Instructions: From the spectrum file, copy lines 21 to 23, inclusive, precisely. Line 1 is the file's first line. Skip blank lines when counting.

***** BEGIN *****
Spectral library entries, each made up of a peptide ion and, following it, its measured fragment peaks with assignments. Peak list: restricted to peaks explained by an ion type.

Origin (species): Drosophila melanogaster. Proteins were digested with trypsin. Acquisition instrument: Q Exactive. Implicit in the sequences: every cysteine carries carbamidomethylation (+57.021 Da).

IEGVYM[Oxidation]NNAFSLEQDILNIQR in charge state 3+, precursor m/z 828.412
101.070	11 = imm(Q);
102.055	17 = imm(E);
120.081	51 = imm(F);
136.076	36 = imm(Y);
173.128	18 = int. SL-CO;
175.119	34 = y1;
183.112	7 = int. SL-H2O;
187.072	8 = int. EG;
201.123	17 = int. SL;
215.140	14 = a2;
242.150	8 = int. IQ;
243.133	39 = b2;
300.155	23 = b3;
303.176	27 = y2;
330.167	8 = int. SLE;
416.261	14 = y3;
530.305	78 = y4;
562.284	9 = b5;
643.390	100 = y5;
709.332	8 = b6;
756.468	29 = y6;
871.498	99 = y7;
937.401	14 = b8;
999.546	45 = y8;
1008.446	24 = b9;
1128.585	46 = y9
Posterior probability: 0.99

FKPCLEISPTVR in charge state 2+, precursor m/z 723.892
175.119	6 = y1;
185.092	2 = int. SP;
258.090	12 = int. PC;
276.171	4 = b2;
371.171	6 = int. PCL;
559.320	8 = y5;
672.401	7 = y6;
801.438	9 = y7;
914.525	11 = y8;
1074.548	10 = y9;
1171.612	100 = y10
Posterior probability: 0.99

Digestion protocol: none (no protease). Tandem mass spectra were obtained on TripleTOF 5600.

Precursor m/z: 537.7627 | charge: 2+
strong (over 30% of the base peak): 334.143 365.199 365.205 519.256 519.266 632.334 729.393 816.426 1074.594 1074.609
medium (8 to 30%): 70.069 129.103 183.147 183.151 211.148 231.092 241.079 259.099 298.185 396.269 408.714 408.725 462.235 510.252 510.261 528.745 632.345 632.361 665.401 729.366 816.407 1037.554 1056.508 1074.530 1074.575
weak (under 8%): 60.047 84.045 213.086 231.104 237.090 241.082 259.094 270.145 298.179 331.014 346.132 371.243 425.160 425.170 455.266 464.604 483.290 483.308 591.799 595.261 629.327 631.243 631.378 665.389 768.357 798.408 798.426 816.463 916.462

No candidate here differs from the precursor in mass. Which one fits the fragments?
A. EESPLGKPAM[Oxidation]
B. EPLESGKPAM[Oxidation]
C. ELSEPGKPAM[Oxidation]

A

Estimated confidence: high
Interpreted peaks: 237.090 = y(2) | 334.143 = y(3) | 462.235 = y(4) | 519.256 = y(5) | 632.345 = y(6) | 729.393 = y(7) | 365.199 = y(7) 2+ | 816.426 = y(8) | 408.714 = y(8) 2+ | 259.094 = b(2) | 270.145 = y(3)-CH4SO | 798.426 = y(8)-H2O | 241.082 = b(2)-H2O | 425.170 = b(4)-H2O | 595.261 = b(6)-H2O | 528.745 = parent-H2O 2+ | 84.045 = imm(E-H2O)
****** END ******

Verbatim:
562.284	9 = b5;
643.390	100 = y5;
709.332	8 = b6;